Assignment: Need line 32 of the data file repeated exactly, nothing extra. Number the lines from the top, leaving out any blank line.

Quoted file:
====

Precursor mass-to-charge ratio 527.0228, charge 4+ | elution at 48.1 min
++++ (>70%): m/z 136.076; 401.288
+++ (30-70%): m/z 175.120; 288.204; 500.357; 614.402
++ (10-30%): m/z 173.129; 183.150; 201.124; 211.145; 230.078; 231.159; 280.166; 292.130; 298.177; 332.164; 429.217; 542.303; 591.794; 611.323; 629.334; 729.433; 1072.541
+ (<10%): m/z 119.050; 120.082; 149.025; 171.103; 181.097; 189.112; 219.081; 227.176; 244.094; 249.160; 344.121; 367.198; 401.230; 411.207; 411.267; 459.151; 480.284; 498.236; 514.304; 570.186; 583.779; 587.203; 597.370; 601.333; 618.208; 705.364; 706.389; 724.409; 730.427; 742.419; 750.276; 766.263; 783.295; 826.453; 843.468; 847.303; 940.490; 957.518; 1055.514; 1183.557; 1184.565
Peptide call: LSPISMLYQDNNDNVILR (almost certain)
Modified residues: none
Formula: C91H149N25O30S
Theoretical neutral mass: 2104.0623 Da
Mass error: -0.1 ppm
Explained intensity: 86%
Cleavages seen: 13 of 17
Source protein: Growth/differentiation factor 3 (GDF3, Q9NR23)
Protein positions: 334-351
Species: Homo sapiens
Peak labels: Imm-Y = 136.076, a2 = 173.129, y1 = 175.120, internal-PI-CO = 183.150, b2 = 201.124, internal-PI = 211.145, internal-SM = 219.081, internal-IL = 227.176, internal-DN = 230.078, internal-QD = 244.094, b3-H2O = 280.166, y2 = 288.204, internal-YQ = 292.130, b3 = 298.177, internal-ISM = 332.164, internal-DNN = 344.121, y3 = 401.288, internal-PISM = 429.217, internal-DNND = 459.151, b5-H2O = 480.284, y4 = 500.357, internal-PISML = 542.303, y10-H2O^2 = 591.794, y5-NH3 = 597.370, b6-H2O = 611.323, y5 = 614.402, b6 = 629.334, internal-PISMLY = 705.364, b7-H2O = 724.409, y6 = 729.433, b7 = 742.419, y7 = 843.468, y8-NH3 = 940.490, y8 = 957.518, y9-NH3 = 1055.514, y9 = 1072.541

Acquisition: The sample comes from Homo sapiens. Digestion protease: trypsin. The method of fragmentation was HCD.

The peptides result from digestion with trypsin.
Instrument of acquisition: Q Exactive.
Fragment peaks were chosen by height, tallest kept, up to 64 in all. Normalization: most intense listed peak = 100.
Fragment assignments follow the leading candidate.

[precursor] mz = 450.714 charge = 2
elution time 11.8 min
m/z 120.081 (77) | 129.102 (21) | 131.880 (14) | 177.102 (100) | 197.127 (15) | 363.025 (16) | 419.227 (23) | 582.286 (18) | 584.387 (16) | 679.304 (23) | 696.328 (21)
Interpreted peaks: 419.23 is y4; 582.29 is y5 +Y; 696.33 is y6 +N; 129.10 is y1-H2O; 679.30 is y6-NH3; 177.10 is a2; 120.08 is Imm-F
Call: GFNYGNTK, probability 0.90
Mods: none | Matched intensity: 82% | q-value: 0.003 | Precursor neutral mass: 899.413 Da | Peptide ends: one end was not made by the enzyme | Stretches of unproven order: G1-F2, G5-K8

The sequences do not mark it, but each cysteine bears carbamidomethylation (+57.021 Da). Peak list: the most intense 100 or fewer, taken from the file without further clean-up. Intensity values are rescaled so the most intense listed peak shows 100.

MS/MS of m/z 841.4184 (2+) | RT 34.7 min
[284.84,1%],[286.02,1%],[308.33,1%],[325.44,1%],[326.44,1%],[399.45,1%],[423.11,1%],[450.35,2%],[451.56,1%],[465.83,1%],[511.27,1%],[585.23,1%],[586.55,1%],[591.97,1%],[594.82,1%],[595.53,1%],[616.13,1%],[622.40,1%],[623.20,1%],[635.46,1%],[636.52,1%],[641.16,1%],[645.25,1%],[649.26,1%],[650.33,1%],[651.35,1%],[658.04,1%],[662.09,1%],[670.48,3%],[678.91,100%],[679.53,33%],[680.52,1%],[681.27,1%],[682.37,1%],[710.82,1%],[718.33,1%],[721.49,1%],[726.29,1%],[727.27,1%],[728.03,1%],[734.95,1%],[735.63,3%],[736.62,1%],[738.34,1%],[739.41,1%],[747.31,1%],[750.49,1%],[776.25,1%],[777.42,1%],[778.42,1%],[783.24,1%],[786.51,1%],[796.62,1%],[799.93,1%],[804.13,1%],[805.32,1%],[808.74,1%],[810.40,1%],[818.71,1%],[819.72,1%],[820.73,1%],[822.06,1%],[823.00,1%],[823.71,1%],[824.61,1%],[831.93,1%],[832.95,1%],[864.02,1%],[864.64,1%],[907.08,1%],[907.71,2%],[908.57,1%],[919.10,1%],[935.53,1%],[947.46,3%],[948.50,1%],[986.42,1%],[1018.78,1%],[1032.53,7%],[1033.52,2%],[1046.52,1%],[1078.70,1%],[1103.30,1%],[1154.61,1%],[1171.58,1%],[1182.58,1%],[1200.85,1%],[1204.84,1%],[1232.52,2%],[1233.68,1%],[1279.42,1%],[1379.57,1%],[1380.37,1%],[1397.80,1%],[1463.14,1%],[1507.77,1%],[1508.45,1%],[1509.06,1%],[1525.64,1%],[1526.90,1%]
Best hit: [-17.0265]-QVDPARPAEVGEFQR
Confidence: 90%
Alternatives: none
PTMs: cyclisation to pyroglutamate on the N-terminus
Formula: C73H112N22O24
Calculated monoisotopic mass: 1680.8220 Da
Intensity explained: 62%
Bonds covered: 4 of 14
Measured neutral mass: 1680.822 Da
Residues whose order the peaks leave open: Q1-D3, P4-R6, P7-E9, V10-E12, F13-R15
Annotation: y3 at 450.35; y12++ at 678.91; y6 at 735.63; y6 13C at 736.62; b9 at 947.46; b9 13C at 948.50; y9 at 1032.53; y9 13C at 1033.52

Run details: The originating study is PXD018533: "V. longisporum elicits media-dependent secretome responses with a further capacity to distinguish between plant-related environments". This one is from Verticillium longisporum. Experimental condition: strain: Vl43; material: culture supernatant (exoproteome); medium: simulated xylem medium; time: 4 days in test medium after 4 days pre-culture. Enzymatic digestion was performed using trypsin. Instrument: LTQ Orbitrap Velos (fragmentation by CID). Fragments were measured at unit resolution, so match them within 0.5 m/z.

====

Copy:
Confidence: 90%